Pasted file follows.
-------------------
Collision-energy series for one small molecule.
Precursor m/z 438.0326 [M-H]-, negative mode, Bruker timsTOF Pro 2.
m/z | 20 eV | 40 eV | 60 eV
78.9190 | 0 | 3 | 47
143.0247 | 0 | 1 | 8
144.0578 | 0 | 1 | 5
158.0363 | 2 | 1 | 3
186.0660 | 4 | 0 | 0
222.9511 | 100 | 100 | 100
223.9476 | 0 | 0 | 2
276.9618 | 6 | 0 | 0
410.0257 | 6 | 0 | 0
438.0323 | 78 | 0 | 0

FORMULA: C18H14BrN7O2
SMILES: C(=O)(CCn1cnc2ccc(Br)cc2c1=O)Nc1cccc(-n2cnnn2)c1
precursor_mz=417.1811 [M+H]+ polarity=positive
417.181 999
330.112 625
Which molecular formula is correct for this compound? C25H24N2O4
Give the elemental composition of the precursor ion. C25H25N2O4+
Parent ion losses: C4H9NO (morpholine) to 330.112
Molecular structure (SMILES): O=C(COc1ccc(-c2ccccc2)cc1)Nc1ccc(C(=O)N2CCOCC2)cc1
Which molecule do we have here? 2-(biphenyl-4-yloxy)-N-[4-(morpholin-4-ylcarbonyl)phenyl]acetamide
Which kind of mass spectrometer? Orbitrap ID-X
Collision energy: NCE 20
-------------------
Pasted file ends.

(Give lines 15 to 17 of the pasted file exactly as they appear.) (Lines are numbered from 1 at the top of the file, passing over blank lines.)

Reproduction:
SMILES: C(=O)(CCn1cnc2ccc(Br)cc2c1=O)Nc1cccc(-n2cnnn2)c1
precursor_mz=417.1811 [M+H]+ polarity=positive
417.181 999